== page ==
is the design of kevin kennedy

The Comedy of Graphic Design

Working as a freelance graphic designer leaves one with a lot of alone time. I spend most of the day in my office, staring at a laptop, manipulating either text or pixels. Joyous was the day when I decided to check out this thing called “podcasts.” Podcasts are essentially episodic audio files connected to a feed that a user can subscribe to, so whenever a new “episode” comes out, my audio player automatically downloads it for my listening pleasure

The revelation with this is that, in my world of solitude, I get to now hear voices chatting and laughing in the background, it’s almost like being around people! Many of the shows I find myself being drawn to are of the “dudes chatting” variety, and more often than not, the dudes are of a comedic background. The more I listen to stand-up comedians talking about how they got started, the more I start to notice parallels between the beginning of a stand-up’s career and that of a graphic designer.

Let us first consider some similarities between these two seemingly disparate professions:

  1. We both must answer to a wider audience.
    In the world of comedy, a performer, ultimately, is trying to get a laugh. Arguments can be made about relative “senses of humor,” or how “alternative” comedy and niche sketch performers might not feel the need to conform to the “mainstream,” but the fact remains that a laugh is still the goal. If not a laugh, at least a connection of some sort. Graphic designers are beholden to the same sort of struggle. On the one hand, we are expressive and creative people with our own thoughts and ideas on where a particular project should go. On the other hand, we still have to conform to certain standards in order to make our message understood. Certain limitations from the client or society at large prevent us from designing in a bubble, because in the end, we need to communicate information.
  2. We are both provide services for a client.
    A designer can only really be considered as such when they are solving problems presented to them. Expression for the sake of expression is the realm of the artist, the designer needs a goal to fulfill, one that typically comes from a client. The same can be said for a comedian, where the venue or performance outlet is the client, and the comedian provides the service of entertainment for that client.

I recognize that these points can be considered quite broad, but the purpose of them is to provide a context for what I feel is the most interesting comparison between these two professions, and that is the starting of a career.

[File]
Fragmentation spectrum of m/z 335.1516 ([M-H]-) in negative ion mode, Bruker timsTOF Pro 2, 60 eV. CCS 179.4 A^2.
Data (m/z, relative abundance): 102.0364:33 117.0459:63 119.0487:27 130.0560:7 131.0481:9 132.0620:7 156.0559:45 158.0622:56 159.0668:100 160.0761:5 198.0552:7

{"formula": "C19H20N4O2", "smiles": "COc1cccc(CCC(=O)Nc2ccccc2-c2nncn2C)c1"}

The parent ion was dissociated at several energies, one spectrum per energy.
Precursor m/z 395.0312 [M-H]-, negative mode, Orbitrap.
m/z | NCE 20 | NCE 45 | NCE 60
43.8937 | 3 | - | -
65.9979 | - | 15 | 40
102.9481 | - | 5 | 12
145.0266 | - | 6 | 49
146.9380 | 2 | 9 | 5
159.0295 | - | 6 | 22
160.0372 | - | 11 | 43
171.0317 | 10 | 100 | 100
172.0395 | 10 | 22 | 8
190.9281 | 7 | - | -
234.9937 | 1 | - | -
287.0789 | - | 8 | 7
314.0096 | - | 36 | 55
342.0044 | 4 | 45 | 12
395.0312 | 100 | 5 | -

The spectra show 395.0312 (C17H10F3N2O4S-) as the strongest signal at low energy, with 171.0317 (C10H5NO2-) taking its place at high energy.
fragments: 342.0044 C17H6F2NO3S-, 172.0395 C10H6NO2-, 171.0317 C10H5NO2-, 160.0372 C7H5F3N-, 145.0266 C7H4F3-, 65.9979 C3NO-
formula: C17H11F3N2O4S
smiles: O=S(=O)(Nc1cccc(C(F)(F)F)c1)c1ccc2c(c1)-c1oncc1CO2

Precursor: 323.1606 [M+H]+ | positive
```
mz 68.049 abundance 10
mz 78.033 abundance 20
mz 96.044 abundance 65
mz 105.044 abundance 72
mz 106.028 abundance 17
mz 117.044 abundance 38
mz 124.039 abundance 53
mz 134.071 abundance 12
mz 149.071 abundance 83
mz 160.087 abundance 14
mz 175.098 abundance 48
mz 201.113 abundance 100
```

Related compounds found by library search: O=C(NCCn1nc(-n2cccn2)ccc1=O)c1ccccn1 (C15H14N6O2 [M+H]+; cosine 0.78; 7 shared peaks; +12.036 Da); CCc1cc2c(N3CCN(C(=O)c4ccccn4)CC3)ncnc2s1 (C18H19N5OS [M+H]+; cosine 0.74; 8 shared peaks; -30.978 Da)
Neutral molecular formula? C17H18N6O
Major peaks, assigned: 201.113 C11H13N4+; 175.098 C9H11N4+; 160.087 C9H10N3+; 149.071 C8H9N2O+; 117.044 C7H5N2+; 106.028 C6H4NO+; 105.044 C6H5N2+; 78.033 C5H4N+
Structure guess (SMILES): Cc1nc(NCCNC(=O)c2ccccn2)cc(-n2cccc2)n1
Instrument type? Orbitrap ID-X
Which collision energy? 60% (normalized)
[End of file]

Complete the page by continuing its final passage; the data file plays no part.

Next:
Open Speculation

My amateur analysis of the beginnings of most stand-up comedians seems to be that one starts with a knack for making jokes or performing, one sees a performer that makes an impact, and then one does as many open mic performances as possible until one gets noticed enough to book a paying job.

The beginnings of a graphic designer can be similarly generalized: one starts with an active imagination and a love of drawing, one sees some work and desires to learn more about that work, one either goes to school or gets an entry level job and tries to work their way towards a more lucrative position.

What I find interesting about the way comedians and designers start is that the comedian accepts it as fact that they will perform for free until they get good, whereas the designer tends to take a position of expertise very early on in their career, and feels that their abilities nearly always warrant compensation.

There is much debate and even movements centered around this notion that speculative work is evil. There are communities where work is “crowd sourced,” something very similar to spec work, and the consensus among the high-minded is that these practices devalue the position of the designer as expert. My position is: what is spec work but an open mic for starting designers? Aren’t these things essentially a person showing off what they can do up front with the hope of future compensation?

I guess my main complaint about this whole discussion is that that the primary fight against these practices is this sense of, “I provide a service, therefore I should be compensated REGARDLESS of the final decision.” In what other profession do we find such brazen proclamations of one’s own value? The comedian and the performer accept that “dues” must be paid before their skills are employed, but the designer expects payment with no demonstration of skill at all!

Dem’s Fightin’ Words

The happy ending for a select handful of comedians out there is that eventually they get noticed, and then they get to tour, put out CDs and DVDs, make talk show appearances, work on a pilot, write for a show, or whatever the end game is. The happy ending for the designer may be landing some huge contract, working for an open-minded, filthy rich client, or making enough money to be one’s own client. The comedian isn’t going to get there doing only open mics, and the designer isn’t going to get there doing only spec work.

My aim in getting these thoughts out is to simply say that spec work has its place in graphic design. I feel that we, as designers, should humble ourselves just a little and accept that sometimes, we have to perform for free.